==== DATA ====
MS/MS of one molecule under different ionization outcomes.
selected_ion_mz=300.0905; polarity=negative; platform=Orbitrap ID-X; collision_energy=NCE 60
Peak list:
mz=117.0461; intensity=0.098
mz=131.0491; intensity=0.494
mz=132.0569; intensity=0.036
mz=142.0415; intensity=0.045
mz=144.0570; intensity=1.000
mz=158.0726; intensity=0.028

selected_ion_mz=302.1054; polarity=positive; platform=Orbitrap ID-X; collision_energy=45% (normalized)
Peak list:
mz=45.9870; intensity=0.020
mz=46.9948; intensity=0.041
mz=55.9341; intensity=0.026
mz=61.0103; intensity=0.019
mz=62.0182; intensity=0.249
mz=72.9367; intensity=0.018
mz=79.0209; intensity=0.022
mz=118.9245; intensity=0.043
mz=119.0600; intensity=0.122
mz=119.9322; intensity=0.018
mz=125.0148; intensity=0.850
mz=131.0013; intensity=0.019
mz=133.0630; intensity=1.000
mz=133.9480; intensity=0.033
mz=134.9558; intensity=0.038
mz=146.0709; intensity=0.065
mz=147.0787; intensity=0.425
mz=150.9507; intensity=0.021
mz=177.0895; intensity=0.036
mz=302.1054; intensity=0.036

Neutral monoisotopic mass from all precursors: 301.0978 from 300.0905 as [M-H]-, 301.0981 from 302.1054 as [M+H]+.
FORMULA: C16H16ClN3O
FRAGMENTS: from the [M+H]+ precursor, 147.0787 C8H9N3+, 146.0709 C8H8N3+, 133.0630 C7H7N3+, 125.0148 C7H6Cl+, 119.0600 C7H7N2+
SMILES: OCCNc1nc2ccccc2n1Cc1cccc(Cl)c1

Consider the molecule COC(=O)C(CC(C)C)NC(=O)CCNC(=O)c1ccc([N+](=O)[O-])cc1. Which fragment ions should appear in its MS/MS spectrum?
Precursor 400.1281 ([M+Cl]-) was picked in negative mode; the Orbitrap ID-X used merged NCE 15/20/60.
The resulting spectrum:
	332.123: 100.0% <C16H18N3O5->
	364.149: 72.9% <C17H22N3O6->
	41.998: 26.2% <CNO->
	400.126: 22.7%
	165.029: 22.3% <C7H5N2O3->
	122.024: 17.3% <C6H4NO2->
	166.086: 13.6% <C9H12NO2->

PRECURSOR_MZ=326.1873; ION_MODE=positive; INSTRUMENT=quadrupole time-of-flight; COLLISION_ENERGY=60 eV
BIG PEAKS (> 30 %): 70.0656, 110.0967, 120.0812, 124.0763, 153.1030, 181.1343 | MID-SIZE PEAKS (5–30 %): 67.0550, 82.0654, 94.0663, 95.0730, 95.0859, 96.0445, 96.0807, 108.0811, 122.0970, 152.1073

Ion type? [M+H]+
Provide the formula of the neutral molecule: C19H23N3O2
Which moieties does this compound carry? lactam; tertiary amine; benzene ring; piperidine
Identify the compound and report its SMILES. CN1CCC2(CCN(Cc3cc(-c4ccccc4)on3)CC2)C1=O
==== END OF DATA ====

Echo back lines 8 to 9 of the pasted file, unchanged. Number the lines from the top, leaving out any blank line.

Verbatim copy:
mz=144.0570; intensity=1.000
mz=158.0726; intensity=0.028